Balance of Probabilities

The balance of probabilities, also known as preponderance of the evidence in US law, is a standard of proof used in civil cases, where the court must decide which party is more likely to be telling the truth. This standard requires that the evidence presented by one party is more probable than the evidence presented by the opposing party. In other words, if the court finds that one party's case is more likely than the other party's case, then the court will find in favour of that party.

The balance of probabilities is a lower standard of proof than the beyond reasonable doubt standard used in criminal cases. In a civil case, the consequences of a verdict are typically limited to financial compensation or an order to perform or refrain from a particular action, rather than loss of liberty or imprisonment.

In practice, the balance of probabilities standard means that the judge will evaluate the evidence presented by each party and decide which version of events is more probable. The judge will weigh the evidence and consider factors such as the reliability of witnesses, the consistency of the evidence, and the likelihood of other explanations for the events in question.

For example, in a personal injury case, the plaintiff must prove that it is more likely than not that the defendant's actions caused the plaintiff's injuries. The plaintiff may present medical records, witness testimony, and other evidence to support their case. The defendant may present evidence to refute the plaintiff's claims, such as evidence of pre-existing injuries or an alternate explanation for the plaintiff's injuries. The judge will weigh the evidence presented by both parties and decide which version of events is more probable.

In conclusion, the balance of probabilities is a standard of proof used in civil cases, where the court must decide which party's version of events is more likely to be true. This standard requires that the evidence presented by one party is more probable than the evidence presented by the opposing party. It is a lower standard of proof than the "beyond a reasonable doubt" standard used in criminal cases, reflecting the different consequences of a verdict in civil and criminal cases.
Back to blog
UOL Case Bank

UOL Case Bank

Upon joining, you become a valuable UOL student and gain instant access to over 2,100 case summaries. UOL Case Bank is constantly expanding. Speed up your revision with us now.

Subscribe Now

Where are our students from?

Yale University
Council of Europe
Baker Mckenzie 
University of Chicago
Columbia University
New York University
University of Michigan 
INSEAD
University College London (UCL)
London School of Economics (LSE)
King’s College London (KCL)
University of London
University of Manchester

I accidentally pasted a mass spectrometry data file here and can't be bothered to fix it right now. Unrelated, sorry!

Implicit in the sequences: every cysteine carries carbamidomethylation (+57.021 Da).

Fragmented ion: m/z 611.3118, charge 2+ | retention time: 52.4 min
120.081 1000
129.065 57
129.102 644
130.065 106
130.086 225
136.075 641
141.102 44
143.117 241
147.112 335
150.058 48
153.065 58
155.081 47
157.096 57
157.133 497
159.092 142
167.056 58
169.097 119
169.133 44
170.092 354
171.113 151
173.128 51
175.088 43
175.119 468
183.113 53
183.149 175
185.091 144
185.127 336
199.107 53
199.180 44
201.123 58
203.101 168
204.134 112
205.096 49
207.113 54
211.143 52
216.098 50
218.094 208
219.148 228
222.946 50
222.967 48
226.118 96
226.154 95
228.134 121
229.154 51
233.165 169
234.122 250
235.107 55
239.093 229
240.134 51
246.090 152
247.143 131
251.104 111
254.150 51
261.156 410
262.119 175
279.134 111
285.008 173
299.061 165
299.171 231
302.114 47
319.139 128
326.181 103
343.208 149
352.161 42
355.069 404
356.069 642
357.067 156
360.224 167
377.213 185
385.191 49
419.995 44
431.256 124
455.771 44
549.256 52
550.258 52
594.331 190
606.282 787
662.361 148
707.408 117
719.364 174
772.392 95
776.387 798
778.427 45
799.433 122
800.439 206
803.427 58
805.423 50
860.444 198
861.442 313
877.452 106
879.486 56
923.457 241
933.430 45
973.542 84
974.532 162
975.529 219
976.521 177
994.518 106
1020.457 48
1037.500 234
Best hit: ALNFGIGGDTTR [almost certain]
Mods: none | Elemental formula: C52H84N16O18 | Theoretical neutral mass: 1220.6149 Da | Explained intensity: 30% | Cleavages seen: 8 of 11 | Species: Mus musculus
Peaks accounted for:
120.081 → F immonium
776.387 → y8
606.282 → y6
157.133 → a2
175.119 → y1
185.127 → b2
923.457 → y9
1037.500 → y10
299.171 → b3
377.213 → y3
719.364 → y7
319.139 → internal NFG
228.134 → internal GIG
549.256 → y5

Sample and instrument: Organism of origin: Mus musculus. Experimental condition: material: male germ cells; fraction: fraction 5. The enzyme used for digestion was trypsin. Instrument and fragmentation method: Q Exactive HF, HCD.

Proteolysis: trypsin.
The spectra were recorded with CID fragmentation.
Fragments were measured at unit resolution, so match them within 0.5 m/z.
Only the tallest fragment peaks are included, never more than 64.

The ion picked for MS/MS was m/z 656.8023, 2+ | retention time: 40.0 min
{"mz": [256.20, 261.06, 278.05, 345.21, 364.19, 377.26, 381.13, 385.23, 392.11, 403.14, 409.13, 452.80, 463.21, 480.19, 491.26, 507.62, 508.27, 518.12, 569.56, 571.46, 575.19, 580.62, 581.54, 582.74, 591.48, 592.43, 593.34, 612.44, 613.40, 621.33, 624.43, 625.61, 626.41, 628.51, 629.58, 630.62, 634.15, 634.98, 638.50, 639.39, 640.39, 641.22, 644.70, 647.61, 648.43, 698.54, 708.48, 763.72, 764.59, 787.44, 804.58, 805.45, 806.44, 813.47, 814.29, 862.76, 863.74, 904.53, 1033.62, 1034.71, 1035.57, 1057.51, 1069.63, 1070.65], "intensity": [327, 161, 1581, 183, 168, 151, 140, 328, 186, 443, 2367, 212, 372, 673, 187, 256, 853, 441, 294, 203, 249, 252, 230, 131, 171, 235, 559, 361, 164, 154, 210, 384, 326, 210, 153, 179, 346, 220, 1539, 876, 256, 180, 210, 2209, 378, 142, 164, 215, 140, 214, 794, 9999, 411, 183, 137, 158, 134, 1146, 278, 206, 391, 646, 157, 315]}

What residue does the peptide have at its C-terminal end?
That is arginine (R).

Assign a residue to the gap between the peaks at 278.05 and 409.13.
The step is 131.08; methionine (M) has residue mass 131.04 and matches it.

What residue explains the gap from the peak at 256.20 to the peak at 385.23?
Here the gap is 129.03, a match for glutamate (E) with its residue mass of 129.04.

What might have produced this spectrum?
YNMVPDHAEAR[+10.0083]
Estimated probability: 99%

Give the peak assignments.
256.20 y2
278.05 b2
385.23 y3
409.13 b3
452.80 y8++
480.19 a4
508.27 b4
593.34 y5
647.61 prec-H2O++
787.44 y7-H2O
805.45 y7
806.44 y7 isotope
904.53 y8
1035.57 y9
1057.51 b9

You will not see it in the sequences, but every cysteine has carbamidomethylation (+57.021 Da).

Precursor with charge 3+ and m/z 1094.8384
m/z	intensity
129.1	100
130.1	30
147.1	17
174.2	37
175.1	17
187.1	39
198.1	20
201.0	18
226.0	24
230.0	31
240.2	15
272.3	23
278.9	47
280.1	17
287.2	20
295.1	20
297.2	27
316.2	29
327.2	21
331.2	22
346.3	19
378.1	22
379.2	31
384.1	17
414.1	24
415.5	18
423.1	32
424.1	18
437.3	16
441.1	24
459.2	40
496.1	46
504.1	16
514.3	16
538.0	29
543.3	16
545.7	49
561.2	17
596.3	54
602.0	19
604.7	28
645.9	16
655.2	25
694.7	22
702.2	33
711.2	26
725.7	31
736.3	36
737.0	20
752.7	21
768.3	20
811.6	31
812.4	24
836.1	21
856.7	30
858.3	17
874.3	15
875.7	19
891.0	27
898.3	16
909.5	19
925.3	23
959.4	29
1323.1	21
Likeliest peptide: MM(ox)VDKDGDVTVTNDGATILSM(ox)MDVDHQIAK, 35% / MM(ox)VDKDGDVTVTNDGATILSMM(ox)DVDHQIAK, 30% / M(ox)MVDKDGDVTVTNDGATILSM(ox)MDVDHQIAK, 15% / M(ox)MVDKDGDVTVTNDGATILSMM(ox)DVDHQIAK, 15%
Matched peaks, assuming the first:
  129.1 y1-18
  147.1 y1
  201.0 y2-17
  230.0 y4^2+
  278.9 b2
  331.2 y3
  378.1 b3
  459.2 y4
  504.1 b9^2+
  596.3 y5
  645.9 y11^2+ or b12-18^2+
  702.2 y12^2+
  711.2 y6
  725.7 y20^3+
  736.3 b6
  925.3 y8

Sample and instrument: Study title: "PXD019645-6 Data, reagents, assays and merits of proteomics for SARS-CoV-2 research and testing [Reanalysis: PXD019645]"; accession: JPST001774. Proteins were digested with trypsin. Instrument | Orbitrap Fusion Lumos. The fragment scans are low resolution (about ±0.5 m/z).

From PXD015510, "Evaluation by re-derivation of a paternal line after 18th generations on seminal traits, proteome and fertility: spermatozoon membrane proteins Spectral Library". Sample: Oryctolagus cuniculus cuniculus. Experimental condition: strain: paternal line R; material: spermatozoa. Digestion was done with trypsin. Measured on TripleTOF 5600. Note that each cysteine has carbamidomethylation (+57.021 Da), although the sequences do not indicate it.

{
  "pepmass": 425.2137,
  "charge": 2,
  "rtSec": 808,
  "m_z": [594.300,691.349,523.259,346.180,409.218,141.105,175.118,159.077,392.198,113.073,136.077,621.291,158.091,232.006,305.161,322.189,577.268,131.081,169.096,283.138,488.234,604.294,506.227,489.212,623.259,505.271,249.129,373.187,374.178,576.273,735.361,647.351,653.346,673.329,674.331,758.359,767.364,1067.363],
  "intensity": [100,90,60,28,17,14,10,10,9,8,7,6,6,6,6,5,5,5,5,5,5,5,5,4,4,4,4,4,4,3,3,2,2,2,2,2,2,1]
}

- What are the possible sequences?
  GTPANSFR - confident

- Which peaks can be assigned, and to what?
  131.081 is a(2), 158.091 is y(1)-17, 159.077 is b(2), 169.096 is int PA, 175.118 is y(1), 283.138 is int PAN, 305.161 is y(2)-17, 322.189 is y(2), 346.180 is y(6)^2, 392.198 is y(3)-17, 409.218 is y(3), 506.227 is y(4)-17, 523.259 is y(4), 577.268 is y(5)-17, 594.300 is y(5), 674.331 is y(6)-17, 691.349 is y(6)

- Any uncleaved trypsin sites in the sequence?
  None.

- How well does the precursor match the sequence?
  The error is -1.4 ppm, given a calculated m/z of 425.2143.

University of Zurich
University of York
Brandeis University
University of Exeter
University of Sheffield
Boston University
University of Washington
University of Leeds
University of Law
Royal Holloway, University of London 
Birkbeck, University of London
SOAS, University of London
University of Kent
University of Hull
Queen’s University Belfast
Toronto Metropolitan University
Hong Kong University of Science and Technology
University of Buckingham

  • Criminal Practice

    Diagrams and Charts

    Our carefully designed diagrams and charts will guide you through complex legal issues.

  • Criminal Law

    Clear and Succinct Definitions

    Key concepts are concisely defined to help you understand legal topics quickly.

  • Property Law

    Statutory Provisions

    Statutory provisions are provided side by side with legal concepts to help you swiftly locate the relevant legislation.

  • Public Law

    Case Summaries

    We have summarised important cases for you so that you don't need to read long and boring cases.

  • Evidence

    Rules and Exceptions

    Rules and exceptions are clearly listed so that you know when a rule applies and when it doesn't.

  • Company Law

    Terminology

    Legal terms and key concepts are explained at the beginning of each chapter to help you learn efficiently.

  • Case Law

    Case law is provided side by side with legal concepts so that you know how legal principles and precedents were established.

  • Law Exam Guide

    Law Essay Guide

    You will learn essential law exam skills and essay writing techniques that are not taught in class.

  • Law Exam Guide

    Problem Question Guide

    We will show you how to answer problem questions step by step to achieve first-class results.

  • Conflict of Laws

    Structured Explanations

    Complex legal concepts are broken down into concise and digestible bullet point explanations.

  • Legal System and Method

    Legal Research

    You will learn legal research techniques with our study guide and become a proficient legal researcher.

  • Jurisprudence and Legal Theory

    Exam-focused

    All essential concepts, principles, and case law are included so that you can answer exam questions quickly.